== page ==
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Agronomy Journal Abstract -

Effects of Method of Harvest on Flue-Cured Tobacco Part II. Chemical Components1


This article in AJ

  1. Vol. 65 No. 2, p. 268-273
    Received: May 26, 1972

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  1. G. W. Brown and
  2. T. R. Terrill2



Tobacco (Nicotiana tabacum L.) is subject to modification of chemical characteristics by alteration of production practices. If a suitable product can be provided for the tobacco manufacturers, utilizing the once-over harvest approach, a much simpler and relatively less expensive harvesting machine could be developed and production costs could be markedly reduced.

Normal and once-over methods of harvesting flue-cured tobacco were evaluated for effects on the chemical characteristics of cured leaves. All plants were topped to 12, 16, or 20 leaves per plant. Stalk position data were compared within the three topping heights.

Lesser percentages of total N and total N-soluble and a lower pH were evident in leaves grown in 1968 than those produced in 1969. As topping height was increased from 12 to 20 leaves per plant, percentages of total N, total N-soluble, nicotine, and water-soluble acids in the leaves decreased, while reducing sugars increased. These chemical changes were attributed to utilization of equivalent amounts of nitrogen for the development of greater number of leaves. Higher concentrations of total N, total N-soluble, nicotine, and water-soluble acids were recorded for leaves harvested by the normal method than when all leaves were removed in one harvest. Undoubtedly, overmature bottom leaves and immature top leaves, associated with the once-over method, influenced the average chemical composition for the whole plant.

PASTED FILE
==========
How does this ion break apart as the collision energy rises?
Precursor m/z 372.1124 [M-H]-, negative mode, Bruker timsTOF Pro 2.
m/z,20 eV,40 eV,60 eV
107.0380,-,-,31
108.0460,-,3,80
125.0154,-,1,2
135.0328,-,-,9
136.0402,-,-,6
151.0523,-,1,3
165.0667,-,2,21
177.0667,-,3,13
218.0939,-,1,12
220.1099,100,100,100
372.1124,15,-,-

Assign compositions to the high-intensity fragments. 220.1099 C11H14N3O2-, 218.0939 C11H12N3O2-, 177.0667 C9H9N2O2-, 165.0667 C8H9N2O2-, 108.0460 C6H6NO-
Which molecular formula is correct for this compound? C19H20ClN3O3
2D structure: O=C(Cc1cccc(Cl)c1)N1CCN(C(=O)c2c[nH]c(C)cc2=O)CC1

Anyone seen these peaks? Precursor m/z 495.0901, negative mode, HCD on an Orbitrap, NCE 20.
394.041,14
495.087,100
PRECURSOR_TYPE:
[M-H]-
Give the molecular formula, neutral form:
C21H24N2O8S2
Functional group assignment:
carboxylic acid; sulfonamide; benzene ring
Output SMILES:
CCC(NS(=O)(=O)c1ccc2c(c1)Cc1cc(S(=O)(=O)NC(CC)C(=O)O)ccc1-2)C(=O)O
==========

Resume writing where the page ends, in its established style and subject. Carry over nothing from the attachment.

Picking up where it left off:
The nitrogenous constituents and water soluble acids increasel in leaves from bottom to top stalk positions except for percent alpha amino nitrogen. The pH of leaves decreased from bottom to top stalk positions. Overmature bottom and immature top leaves from the once-over harvest contributed to difference in chemical composition of leaves at the upper and the lower stalk positions. When all leaves were harvested at one time, only bottom and top leaves appeared to be different in chemical composition from those presently being used by the tobacco trades.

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